If you’re having trouble sleeping, the first step is to cut back on caffeine. It seems like a no-brainer, but excess caffeine consumption is one of the leading causes of poor sleep quality. If you want a better night’s sleep — especially if you’re stressed during the day — it’s essential that you reduce your caffeine intake, if not eliminate all caffeine from your diet.

Next, prepare yourself for sleep. For many people, going to sleep isn’t as simple as putting on pajamas and turning off the lights. Begin by dimming the lights about an hour or so before bedtime. Turn off the television, and don’t check your email, make late-night calls, or send texts. These activities tend to stimulate, rather than relax. Go to bed at a reasonable time, when you are likely to get a full eight hours of sleep.

Consider Natural Sleep Aids

Several dietary supplements can help promote restful sleep. L-tryptophan and 5-hydroxy- tryptophan (5-HTP) are the immediate precursors to serotonin, a relaxing neurotransmitter. You can take 50to100mgof5-HTP,or500mg of L-tryptophan, about one hour before bedtime.

Gamma amino butyric acid (GABA) is both an amino acid and a neurotransmitter that increases the brain’s alpha waves, which are associated with improved mental focus and a sense of relaxation.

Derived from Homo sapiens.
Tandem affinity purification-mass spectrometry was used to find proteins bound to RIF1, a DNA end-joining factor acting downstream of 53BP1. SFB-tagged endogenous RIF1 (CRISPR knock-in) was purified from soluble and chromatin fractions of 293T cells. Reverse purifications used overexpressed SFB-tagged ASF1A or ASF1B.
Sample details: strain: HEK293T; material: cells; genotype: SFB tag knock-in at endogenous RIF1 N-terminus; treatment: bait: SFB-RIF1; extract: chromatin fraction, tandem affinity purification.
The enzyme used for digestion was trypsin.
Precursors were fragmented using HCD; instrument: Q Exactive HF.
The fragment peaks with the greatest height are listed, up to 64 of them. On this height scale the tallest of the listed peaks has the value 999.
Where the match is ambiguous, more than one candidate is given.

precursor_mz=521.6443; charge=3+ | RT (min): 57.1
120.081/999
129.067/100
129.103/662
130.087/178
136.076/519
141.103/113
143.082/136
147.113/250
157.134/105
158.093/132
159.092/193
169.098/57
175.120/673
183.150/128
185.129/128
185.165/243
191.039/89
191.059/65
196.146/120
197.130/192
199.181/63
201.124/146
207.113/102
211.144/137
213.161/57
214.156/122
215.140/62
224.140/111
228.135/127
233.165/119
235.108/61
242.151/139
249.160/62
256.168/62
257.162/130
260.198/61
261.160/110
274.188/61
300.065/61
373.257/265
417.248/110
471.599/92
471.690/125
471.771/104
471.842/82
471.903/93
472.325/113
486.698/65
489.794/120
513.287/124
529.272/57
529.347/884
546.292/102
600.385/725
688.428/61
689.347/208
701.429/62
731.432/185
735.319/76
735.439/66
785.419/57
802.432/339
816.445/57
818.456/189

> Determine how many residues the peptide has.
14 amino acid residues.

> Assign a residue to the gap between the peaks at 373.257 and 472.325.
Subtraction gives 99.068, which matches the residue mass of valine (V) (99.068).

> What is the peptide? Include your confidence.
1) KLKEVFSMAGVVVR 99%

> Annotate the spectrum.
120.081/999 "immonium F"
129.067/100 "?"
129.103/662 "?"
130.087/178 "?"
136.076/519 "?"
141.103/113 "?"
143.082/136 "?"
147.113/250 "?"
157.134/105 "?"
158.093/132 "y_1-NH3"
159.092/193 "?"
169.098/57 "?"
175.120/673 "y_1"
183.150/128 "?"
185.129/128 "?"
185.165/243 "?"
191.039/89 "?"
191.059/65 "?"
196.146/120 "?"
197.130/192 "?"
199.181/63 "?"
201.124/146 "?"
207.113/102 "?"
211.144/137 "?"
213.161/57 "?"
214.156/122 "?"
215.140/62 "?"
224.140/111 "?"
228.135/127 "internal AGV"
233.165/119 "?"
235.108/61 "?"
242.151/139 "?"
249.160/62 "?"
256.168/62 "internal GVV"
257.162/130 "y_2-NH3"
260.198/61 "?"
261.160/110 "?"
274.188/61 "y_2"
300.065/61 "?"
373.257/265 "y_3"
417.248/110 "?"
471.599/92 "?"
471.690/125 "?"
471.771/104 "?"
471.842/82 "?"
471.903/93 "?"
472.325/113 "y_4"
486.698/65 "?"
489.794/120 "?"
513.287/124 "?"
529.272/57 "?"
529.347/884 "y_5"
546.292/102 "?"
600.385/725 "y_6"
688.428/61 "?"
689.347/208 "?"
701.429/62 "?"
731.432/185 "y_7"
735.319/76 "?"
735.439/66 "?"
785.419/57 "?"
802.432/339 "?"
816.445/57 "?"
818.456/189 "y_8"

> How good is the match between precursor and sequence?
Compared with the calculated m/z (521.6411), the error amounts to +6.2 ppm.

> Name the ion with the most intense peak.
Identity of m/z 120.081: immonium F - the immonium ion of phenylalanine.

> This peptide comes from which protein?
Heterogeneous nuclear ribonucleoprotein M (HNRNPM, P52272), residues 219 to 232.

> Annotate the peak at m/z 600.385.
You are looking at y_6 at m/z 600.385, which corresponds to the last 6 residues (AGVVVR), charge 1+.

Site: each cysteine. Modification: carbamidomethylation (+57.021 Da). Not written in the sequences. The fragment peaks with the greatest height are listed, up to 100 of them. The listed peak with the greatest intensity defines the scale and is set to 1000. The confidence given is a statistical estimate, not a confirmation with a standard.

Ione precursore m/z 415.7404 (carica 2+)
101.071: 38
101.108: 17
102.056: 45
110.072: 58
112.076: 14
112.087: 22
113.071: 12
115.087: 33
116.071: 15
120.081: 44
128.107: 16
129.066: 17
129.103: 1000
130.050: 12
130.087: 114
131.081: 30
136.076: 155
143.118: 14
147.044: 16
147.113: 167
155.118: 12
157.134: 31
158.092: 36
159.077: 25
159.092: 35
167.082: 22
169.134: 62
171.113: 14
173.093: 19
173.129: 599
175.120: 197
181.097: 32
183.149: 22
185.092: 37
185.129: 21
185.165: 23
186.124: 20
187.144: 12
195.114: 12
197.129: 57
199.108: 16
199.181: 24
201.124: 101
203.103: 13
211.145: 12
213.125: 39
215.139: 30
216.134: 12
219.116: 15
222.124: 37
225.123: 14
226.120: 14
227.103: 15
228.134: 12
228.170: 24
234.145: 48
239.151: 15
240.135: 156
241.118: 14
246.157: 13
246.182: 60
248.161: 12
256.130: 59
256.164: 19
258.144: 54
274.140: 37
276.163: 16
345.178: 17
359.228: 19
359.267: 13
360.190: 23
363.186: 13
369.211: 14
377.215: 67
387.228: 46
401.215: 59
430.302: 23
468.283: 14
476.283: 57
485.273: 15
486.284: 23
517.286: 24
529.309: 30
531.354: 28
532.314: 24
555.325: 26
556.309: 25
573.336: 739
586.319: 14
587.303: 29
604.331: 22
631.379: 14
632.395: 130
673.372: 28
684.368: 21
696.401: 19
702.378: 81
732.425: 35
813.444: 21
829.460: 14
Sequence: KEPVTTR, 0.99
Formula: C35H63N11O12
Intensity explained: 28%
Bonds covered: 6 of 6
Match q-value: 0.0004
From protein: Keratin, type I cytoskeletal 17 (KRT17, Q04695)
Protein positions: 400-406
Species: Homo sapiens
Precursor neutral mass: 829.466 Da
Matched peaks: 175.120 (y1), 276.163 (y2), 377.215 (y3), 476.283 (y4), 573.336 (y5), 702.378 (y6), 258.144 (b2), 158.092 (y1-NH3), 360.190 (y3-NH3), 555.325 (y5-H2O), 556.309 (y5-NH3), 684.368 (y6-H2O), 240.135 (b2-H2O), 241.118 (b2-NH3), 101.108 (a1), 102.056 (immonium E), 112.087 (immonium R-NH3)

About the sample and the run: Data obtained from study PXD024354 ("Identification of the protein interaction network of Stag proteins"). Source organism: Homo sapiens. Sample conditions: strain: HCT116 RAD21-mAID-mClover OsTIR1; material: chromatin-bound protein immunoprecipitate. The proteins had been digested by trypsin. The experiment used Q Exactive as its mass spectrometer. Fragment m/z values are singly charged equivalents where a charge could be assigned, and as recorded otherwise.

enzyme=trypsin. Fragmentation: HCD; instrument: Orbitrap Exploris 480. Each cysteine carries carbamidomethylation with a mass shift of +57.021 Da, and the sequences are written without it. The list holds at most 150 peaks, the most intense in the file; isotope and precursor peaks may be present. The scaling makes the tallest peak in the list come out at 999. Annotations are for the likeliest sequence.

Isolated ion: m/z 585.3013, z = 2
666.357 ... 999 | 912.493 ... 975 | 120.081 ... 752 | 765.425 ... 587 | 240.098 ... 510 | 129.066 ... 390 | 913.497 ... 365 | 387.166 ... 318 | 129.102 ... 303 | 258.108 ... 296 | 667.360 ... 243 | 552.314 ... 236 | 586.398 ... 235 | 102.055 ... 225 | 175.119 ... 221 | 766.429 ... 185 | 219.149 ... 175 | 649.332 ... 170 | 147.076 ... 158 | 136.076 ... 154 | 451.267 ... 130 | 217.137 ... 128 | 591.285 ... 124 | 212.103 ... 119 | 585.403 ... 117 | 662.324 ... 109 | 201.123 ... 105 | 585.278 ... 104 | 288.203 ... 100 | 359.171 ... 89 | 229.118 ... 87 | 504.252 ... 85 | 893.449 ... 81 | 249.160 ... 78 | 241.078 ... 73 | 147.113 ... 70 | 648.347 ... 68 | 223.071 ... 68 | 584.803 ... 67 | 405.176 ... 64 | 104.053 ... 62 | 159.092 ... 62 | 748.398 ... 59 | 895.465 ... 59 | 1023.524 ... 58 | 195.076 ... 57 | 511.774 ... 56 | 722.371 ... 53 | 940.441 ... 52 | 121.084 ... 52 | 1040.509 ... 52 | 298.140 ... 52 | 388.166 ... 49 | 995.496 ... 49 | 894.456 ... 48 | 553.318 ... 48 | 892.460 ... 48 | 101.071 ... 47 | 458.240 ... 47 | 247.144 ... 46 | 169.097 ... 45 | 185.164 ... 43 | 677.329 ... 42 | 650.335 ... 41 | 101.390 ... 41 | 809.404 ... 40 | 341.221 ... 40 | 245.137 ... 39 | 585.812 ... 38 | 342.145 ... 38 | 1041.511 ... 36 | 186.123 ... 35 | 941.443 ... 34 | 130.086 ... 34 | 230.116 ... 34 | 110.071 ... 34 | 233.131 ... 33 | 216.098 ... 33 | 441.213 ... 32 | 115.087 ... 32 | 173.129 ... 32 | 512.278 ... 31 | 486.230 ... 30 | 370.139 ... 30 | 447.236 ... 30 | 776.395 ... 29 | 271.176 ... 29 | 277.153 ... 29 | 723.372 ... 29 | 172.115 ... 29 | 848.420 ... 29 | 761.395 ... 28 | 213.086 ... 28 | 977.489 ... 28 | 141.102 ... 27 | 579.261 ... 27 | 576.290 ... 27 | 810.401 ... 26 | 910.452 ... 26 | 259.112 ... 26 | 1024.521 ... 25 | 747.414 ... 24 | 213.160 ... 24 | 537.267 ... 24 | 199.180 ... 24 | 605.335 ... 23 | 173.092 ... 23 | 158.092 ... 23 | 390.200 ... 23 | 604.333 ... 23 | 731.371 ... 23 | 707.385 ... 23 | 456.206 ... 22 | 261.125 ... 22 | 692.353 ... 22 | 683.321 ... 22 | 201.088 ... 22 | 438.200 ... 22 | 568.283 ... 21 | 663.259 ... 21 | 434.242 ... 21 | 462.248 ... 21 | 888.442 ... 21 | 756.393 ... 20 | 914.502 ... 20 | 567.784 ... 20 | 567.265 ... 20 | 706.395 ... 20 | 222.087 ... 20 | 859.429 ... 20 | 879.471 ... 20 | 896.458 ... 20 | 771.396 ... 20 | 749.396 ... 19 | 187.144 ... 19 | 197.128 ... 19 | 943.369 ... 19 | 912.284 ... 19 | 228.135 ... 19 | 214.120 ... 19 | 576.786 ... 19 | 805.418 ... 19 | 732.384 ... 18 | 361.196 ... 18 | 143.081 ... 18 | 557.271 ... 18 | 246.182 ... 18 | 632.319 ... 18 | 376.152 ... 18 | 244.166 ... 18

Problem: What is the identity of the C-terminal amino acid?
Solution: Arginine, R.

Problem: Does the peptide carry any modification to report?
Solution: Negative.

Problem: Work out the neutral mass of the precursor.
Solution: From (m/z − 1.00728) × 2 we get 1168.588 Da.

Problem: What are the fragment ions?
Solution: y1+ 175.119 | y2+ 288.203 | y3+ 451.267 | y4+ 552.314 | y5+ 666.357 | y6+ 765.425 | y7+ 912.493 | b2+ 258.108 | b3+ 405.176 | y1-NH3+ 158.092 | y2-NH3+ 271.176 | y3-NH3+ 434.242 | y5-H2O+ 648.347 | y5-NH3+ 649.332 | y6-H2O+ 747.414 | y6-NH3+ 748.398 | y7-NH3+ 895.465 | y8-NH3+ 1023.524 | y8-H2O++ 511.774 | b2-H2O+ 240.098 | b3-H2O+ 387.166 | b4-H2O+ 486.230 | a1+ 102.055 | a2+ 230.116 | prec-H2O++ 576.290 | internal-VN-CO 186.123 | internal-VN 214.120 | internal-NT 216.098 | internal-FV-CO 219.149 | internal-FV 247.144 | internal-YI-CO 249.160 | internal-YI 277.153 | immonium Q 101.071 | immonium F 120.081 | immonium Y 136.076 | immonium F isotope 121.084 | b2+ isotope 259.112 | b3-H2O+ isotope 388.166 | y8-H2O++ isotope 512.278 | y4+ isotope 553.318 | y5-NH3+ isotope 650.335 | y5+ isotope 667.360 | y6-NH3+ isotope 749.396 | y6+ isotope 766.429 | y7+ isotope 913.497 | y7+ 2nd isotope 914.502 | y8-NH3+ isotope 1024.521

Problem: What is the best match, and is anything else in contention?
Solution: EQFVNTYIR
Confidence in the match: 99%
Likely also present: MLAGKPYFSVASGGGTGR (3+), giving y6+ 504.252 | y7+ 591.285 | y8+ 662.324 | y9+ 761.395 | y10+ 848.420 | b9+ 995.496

Magnesium may be helpful if your muscles feel tense at bedtime. Muscle spasms (including charley horses) and tightness almost always suggest inadequate magnesium levels. Consider taking 400 mg daily of magnesium citrate with meals.

It’s unlikely that the stresses we encounter at work are going to change, so it’s essential to nourish the body with the nutrients it needs to produce a healthy stress response. By supporting the adrenal glands and encouraging restful sleep, you’ll be ready to take on the stress from your job — while remaining healthy and at your best.

About the author:

- who has written 14 articles on Health e Times.